For centuries, marriage was deemed to be a relationship between a man and a woman.  This discussion considers a powerful example of the implications of the binary gender presumption, though it is of historic interest now, at least in the United States. Three British cases, decided between 1963 and 2001,5 show the unquestioned strength, even into the present century, of the binary gender presumption in responses to disputes about the validity of a marriage involving an intersex or transgender person.  Although the courts reached distinct conclusions in each of these cases (decided between 1963 and 2001), the reasoning behind all three decisions depended upon the binary gender presumption.  In the United States, the sex and gender identity of marriage partners became irrelevant in 2015 when the Supreme Court recognized a constitutional right to same-sex marriage.6 Before that, courts rarely validated a marriage that included a transgender partner,7 and when they did, they grounded their reasoning on the conclusion that the marriage included one male partner and one female partner, even if one party was identified with a different gender at birth.

In another context – one involving requests for changes in gender identity on government documents – openly intersex people have faced significant hurdles, even as compared with those faced by transgender people in recent years.  Zzyym v. Tillerson (originally Zzyym v. Kerry)8 is illustrative.  Zzyym, born intersex, did not identify as male or female.  They9 requested to be identified as “X” (neither male nor female) on their U.S. passport.  Zzyym sued the Department of State for refusing to grant them a passport that did not identify Zzyym as male or female.  Zzyym, a veteran,10 produced medical reports from the U.S. Department of Veterans Affairs affirming that Zzyym was intersex.11  Nonetheless, the lawyer for the government explained that Zzyym could identify as “male” or “female” but could not receive a passport if they refused to identify as one or the other.   Judge Jackson, presiding in a U.S. district court in Colorado, summarized Zzyym’s quandary:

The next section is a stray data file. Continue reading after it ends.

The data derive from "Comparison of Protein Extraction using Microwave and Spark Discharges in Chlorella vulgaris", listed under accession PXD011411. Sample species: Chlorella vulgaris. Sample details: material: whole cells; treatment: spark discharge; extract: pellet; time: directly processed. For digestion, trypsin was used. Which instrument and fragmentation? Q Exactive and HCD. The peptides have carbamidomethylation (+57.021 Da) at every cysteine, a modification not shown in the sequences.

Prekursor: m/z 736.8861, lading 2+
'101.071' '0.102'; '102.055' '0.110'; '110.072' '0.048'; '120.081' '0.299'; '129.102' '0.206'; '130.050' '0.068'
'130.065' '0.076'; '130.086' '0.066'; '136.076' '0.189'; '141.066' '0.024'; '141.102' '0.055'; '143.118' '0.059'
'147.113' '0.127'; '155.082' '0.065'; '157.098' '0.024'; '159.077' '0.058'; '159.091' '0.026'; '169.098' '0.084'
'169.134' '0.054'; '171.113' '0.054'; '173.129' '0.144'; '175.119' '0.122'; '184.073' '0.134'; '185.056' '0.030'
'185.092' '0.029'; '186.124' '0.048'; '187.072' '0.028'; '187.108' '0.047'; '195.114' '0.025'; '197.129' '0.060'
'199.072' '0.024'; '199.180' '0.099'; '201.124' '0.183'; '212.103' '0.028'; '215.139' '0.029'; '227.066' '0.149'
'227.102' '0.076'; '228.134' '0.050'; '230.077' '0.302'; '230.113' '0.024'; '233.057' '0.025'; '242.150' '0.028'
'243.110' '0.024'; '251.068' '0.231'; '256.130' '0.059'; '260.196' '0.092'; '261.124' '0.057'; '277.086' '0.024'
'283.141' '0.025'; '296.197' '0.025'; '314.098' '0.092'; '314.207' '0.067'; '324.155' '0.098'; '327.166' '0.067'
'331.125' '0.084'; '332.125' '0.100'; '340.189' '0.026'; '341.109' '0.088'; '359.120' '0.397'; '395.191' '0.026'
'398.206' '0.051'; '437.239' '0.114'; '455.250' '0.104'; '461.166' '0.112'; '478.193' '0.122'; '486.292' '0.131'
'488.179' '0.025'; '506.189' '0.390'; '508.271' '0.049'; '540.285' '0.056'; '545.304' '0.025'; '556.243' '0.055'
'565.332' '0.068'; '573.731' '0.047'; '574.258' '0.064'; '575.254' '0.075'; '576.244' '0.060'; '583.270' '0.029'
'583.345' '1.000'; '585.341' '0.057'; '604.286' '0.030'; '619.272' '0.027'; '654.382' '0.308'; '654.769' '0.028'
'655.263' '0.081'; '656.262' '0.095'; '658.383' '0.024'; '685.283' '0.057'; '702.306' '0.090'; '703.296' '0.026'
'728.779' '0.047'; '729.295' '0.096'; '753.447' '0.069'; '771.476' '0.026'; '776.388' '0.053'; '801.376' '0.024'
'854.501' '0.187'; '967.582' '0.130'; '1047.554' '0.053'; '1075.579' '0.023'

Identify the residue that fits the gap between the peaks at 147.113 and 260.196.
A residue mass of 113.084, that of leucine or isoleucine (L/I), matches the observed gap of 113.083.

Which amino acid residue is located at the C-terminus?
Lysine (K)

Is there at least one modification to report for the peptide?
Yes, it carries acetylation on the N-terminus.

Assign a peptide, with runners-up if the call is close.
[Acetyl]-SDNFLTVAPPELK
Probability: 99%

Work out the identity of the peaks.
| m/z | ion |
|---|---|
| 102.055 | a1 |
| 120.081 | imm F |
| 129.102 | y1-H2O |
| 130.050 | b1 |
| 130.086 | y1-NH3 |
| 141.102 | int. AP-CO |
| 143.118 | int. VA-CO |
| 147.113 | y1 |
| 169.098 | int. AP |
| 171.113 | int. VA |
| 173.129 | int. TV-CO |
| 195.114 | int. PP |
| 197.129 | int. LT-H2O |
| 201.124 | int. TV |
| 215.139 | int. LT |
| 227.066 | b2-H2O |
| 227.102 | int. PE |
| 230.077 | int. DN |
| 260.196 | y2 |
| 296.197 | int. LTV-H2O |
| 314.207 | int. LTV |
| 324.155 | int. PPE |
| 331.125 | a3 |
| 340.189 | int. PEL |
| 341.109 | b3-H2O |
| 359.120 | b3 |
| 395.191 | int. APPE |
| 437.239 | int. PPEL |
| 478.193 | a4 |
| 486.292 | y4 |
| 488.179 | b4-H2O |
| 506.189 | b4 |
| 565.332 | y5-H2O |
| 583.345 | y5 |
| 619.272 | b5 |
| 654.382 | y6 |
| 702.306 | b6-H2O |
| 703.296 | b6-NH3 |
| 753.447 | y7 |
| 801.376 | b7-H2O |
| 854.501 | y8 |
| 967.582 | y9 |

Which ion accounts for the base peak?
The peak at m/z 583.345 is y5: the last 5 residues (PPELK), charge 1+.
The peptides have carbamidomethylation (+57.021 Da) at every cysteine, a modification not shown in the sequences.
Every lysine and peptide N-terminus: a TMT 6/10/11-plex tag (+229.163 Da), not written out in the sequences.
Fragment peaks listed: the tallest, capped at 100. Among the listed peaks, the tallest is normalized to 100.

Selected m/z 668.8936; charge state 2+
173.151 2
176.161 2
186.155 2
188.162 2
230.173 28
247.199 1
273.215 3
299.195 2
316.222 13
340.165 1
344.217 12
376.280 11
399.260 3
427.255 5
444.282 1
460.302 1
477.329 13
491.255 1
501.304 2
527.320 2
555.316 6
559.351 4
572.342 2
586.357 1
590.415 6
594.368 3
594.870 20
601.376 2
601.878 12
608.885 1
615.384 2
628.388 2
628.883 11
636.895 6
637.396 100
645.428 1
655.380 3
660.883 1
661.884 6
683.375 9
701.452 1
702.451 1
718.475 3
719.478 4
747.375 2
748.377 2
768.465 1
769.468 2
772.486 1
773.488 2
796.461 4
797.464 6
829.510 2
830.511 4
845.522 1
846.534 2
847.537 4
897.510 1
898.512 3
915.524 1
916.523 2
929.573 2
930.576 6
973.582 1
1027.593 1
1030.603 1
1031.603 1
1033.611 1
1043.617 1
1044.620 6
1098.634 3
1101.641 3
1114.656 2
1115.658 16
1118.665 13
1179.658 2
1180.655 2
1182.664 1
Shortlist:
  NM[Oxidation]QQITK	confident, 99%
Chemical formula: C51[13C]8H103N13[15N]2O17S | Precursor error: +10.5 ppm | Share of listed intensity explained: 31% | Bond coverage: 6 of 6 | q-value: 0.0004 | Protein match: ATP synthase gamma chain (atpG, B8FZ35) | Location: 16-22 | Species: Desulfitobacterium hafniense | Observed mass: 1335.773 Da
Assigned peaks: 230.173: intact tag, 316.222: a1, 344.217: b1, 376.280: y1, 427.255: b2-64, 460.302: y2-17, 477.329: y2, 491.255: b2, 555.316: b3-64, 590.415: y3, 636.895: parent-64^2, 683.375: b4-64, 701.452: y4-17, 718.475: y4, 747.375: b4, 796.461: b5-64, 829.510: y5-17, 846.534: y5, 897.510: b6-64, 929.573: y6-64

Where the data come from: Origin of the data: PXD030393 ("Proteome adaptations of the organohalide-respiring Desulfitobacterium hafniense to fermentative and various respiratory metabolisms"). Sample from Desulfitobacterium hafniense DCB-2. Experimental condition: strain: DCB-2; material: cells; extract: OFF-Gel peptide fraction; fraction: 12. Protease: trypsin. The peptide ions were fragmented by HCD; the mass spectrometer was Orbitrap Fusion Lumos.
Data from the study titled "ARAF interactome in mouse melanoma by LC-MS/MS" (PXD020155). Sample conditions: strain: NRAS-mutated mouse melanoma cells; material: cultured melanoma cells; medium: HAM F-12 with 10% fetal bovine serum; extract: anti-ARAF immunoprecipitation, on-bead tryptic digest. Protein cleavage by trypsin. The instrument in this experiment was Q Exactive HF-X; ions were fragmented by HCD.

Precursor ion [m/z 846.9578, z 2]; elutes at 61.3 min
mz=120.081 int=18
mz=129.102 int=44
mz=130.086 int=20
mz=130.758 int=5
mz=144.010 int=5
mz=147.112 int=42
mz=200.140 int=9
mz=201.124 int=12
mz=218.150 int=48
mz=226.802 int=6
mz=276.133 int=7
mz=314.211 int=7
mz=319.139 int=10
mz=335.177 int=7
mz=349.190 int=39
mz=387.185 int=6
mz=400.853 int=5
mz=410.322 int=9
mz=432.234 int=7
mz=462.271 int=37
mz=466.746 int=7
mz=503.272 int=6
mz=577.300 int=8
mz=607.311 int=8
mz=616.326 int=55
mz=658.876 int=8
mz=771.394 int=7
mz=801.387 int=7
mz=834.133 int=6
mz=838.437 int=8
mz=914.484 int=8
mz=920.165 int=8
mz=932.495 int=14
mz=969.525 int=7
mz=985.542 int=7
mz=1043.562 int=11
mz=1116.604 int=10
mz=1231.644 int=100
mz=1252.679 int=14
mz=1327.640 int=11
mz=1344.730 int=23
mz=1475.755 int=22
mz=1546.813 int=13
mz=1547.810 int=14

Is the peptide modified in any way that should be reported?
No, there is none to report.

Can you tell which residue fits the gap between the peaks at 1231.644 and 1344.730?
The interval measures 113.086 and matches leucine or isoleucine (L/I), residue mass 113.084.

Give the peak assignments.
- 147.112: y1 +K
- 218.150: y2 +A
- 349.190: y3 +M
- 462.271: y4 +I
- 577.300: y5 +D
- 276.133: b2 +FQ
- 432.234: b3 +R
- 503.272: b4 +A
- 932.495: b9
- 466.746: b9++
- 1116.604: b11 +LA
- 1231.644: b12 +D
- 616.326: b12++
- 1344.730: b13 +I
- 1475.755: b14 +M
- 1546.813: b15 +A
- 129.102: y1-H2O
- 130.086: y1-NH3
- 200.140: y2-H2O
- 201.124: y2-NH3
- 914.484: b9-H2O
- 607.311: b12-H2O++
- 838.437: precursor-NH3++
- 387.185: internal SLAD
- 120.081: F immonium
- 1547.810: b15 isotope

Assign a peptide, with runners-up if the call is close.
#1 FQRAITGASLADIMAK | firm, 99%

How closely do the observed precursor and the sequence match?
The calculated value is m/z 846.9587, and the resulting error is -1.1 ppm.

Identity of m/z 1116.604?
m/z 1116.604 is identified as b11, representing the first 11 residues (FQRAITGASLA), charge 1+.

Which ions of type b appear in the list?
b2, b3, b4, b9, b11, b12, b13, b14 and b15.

[T]his person with the ambiguous genitalia, who is neither male or female, can’t leave the country because you have to have the passport to get out legally, can’t leave the country unless they lie.  And by lie, they check “F” or they check “M.”  Either one, as long as they check one, government doesn’t care which one.12

Judge Jackson directed the Department of State to review its policy regarding gender identification on passports.  In mid-2017, the Department responded that it had completed that review and would continue to refuse a passport to anyone who refused to identify as male or female.  At that time, Judge Jackson consented to review the constitutionality of the Department’s position. 13